HALES CORNERS — There was no question in the minds of Lisa and her husband, the late Jim Ryan, about where their four children would attend elementary school. They both attended Catholic schools in Chicago, eventually meeting at Marquette University where they both were students.
“We believe in a strong, Christian, Catholic foundation and we really felt it was important to develop, especially when younger, and to have that connection to church and community,” said Lisa. “We believed in Catholic education to give them a good moral compass, to help them cope with whatever life hands them and since we were both involved in social justice, we wanted our kids to understand the opportunities for volunteering.”
Jim and Lisa’s four children, Jim, Kristin, John and Katie attended St. Mary Parish School, in Hales Corners and through their education, the school and the parish became an extension of their family symbolically and literally.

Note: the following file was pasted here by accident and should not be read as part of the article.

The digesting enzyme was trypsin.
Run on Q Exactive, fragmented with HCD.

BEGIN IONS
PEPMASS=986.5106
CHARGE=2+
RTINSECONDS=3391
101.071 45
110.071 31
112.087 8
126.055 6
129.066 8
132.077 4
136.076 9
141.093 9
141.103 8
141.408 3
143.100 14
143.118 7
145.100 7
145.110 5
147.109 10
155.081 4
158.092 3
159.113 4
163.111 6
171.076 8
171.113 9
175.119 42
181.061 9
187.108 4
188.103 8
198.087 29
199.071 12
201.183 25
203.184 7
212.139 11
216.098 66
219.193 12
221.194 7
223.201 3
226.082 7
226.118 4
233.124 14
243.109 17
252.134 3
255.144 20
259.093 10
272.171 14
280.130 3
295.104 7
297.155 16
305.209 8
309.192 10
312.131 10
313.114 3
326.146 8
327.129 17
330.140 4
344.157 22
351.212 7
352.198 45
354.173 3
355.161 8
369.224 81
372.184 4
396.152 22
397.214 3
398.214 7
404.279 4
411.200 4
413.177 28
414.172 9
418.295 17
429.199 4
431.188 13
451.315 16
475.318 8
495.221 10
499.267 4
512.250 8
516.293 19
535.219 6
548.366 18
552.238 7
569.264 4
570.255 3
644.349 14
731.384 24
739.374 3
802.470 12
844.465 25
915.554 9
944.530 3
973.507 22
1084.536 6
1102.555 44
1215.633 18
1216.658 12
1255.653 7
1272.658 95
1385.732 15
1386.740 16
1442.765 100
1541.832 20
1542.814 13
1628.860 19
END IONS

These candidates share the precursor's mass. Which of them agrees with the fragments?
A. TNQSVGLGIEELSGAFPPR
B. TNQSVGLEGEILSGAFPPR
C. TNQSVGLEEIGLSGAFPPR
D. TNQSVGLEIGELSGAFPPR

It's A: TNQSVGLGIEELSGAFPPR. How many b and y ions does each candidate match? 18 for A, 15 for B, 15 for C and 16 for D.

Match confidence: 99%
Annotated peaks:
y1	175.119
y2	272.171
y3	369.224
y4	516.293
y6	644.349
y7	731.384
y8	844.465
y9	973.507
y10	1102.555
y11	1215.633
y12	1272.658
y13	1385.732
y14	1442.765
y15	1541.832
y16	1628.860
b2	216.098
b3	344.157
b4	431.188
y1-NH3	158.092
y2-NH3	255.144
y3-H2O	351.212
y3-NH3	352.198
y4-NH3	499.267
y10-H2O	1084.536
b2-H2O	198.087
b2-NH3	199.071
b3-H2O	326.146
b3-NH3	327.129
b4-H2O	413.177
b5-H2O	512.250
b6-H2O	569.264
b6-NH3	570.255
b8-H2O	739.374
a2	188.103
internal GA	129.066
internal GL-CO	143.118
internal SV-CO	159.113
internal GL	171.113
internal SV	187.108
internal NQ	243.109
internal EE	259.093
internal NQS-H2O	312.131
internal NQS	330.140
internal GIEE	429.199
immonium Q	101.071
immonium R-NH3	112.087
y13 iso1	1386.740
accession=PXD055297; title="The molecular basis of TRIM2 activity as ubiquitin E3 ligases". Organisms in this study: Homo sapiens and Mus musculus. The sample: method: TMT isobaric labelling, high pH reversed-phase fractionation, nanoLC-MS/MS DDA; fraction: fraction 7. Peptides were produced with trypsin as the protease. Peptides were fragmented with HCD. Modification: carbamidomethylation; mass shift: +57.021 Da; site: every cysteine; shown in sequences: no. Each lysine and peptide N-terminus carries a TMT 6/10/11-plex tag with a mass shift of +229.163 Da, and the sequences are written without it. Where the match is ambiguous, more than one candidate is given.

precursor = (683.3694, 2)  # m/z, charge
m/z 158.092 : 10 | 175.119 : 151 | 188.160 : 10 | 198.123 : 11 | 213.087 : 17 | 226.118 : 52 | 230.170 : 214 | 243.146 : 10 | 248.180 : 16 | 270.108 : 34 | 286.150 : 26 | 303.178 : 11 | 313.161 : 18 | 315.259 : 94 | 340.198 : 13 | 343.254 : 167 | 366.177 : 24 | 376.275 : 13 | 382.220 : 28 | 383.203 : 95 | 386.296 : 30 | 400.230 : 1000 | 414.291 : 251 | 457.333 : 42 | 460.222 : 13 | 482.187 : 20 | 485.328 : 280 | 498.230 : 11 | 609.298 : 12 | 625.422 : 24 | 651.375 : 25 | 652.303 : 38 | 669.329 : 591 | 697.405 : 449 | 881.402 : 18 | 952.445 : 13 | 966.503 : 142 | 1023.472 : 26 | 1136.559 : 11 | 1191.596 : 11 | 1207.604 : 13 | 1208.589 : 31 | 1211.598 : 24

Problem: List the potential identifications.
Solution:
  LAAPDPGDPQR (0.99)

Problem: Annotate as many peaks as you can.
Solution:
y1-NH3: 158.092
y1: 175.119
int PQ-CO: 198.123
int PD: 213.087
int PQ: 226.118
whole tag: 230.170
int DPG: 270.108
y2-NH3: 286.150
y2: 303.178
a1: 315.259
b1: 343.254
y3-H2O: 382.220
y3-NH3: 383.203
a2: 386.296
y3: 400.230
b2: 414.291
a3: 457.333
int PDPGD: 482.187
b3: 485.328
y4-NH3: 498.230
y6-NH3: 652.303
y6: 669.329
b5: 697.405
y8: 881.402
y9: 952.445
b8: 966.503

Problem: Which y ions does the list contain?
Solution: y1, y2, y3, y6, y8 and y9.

As the Ryan children grew, married and had their own children, each of them made the decision to move back to Hales Corners and send them to St. Mary Parish School.
“We have 10 grandkids, ages 14 to 3 and we have one, Leo, who moved to the Greendale District, but he attended St. Mary for K3 to K5. Two of our grandchildren are now in Georgia, but seven of them attend St. Mary’s,” said Lisa.
Kristen Pfeifer graduated from St. Mary in 1985. Her eldest daughter, Emma, graduated last June; Sarah is in seventh grade and Joseph in fifth. She believes in St. Mary Parish School, because of the supportive community and the teaching staff.